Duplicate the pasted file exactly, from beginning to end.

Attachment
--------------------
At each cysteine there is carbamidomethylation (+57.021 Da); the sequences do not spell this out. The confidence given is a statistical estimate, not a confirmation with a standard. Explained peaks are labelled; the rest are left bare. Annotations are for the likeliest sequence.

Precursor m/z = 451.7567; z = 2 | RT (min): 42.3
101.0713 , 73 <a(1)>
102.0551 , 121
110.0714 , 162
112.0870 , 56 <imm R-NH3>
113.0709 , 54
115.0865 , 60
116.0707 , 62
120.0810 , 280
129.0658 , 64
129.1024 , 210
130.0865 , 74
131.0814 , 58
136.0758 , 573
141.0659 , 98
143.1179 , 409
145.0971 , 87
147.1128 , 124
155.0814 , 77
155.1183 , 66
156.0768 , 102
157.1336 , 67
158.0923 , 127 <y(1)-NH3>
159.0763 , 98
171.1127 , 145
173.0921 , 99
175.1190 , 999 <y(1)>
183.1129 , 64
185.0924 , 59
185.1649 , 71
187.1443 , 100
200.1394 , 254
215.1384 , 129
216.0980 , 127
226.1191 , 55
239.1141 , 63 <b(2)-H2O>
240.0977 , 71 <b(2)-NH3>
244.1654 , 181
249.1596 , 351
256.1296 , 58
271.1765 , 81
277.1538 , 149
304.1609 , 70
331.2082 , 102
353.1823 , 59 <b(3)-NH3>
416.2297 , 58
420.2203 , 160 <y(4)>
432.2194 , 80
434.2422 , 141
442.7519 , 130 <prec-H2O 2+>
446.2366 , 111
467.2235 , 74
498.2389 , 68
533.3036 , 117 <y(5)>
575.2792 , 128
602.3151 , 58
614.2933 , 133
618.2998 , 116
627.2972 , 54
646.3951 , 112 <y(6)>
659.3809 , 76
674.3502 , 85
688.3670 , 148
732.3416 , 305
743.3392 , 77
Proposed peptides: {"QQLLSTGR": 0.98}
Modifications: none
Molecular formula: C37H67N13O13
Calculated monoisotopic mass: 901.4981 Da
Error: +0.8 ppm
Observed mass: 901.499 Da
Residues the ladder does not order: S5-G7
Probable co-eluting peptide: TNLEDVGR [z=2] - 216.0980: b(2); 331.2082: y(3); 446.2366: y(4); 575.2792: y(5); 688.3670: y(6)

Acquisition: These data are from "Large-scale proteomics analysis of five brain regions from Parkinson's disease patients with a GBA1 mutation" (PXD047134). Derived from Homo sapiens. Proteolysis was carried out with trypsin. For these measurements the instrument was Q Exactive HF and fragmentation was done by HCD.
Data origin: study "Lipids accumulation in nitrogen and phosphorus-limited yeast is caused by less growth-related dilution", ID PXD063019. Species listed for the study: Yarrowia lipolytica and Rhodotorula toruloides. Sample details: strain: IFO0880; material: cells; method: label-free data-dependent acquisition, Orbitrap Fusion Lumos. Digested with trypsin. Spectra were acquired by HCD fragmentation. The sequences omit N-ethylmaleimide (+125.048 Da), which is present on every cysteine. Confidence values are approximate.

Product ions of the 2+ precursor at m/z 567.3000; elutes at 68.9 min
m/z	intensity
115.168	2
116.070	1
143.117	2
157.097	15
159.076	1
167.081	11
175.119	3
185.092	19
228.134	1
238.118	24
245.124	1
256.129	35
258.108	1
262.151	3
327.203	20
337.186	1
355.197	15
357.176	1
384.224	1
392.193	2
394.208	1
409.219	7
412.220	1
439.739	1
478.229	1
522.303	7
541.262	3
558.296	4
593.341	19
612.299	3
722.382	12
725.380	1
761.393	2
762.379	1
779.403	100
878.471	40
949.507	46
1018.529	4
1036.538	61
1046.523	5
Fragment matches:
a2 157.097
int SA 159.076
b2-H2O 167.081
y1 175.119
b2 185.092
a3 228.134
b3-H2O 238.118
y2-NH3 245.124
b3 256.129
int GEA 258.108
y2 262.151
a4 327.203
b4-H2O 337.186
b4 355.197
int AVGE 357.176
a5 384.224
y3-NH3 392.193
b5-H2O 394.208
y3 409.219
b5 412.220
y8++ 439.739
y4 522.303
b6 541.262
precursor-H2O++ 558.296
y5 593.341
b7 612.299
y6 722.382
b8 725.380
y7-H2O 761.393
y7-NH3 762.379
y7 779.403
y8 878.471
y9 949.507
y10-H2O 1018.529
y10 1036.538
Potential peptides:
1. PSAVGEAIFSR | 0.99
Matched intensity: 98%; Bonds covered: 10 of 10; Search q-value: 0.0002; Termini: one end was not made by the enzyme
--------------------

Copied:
At each cysteine there is carbamidomethylation (+57.021 Da); the sequences do not spell this out. The confidence given is a statistical estimate, not a confirmation with a standard. Explained peaks are labelled; the rest are left bare. Annotations are for the likeliest sequence.

Precursor m/z = 451.7567; z = 2 | RT (min): 42.3
101.0713 , 73 <a(1)>
102.0551 , 121
110.0714 , 162
112.0870 , 56 <imm R-NH3>
113.0709 , 54
115.0865 , 60
116.0707 , 62
120.0810 , 280
129.0658 , 64
129.1024 , 210
130.0865 , 74
131.0814 , 58
136.0758 , 573
141.0659 , 98
143.1179 , 409
145.0971 , 87
147.1128 , 124
155.0814 , 77
155.1183 , 66
156.0768 , 102
157.1336 , 67
158.0923 , 127 <y(1)-NH3>
159.0763 , 98
171.1127 , 145
173.0921 , 99
175.1190 , 999 <y(1)>
183.1129 , 64
185.0924 , 59
185.1649 , 71
187.1443 , 100
200.1394 , 254
215.1384 , 129
216.0980 , 127
226.1191 , 55
239.1141 , 63 <b(2)-H2O>
240.0977 , 71 <b(2)-NH3>
244.1654 , 181
249.1596 , 351
256.1296 , 58
271.1765 , 81
277.1538 , 149
304.1609 , 70
331.2082 , 102
353.1823 , 59 <b(3)-NH3>
416.2297 , 58
420.2203 , 160 <y(4)>
432.2194 , 80
434.2422 , 141
442.7519 , 130 <prec-H2O 2+>
446.2366 , 111
467.2235 , 74
498.2389 , 68
533.3036 , 117 <y(5)>
575.2792 , 128
602.3151 , 58
614.2933 , 133
618.2998 , 116
627.2972 , 54
646.3951 , 112 <y(6)>
659.3809 , 76
674.3502 , 85
688.3670 , 148
732.3416 , 305
743.3392 , 77
Proposed peptides: {"QQLLSTGR": 0.98}
Modifications: none
Molecular formula: C37H67N13O13
Calculated monoisotopic mass: 901.4981 Da
Error: +0.8 ppm
Observed mass: 901.499 Da
Residues the ladder does not order: S5-G7
Probable co-eluting peptide: TNLEDVGR [z=2] - 216.0980: b(2); 331.2082: y(3); 446.2366: y(4); 575.2792: y(5); 688.3670: y(6)

Acquisition: These data are from "Large-scale proteomics analysis of five brain regions from Parkinson's disease patients with a GBA1 mutation" (PXD047134). Derived from Homo sapiens. Proteolysis was carried out with trypsin. For these measurements the instrument was Q Exactive HF and fragmentation was done by HCD.
Data origin: study "Lipids accumulation in nitrogen and phosphorus-limited yeast is caused by less growth-related dilution", ID PXD063019. Species listed for the study: Yarrowia lipolytica and Rhodotorula toruloides. Sample details: strain: IFO0880; material: cells; method: label-free data-dependent acquisition, Orbitrap Fusion Lumos. Digested with trypsin. Spectra were acquired by HCD fragmentation. The sequences omit N-ethylmaleimide (+125.048 Da), which is present on every cysteine. Confidence values are approximate.

Product ions of the 2+ precursor at m/z 567.3000; elutes at 68.9 min
m/z	intensity
115.168	2
116.070	1
143.117	2
157.097	15
159.076	1
167.081	11
175.119	3
185.092	19
228.134	1
238.118	24
245.124	1
256.129	35
258.108	1
262.151	3
327.203	20
337.186	1
355.197	15
357.176	1
384.224	1
392.193	2
394.208	1
409.219	7
412.220	1
439.739	1
478.229	1
522.303	7
541.262	3
558.296	4
593.341	19
612.299	3
722.382	12
725.380	1
761.393	2
762.379	1
779.403	100
878.471	40
949.507	46
1018.529	4
1036.538	61
1046.523	5
Fragment matches:
a2 157.097
int SA 159.076
b2-H2O 167.081
y1 175.119
b2 185.092
a3 228.134
b3-H2O 238.118
y2-NH3 245.124
b3 256.129
int GEA 258.108
y2 262.151
a4 327.203
b4-H2O 337.186
b4 355.197
int AVGE 357.176
a5 384.224
y3-NH3 392.193
b5-H2O 394.208
y3 409.219
b5 412.220
y8++ 439.739
y4 522.303
b6 541.262
precursor-H2O++ 558.296
y5 593.341
b7 612.299
y6 722.382
b8 725.380
y7-H2O 761.393
y7-NH3 762.379
y7 779.403
y8 878.471
y9 949.507
y10-H2O 1018.529
y10 1036.538
Potential peptides:
1. PSAVGEAIFSR | 0.99
Matched intensity: 98%; Bonds covered: 10 of 10; Search q-value: 0.0002; Termini: one end was not made by the enzyme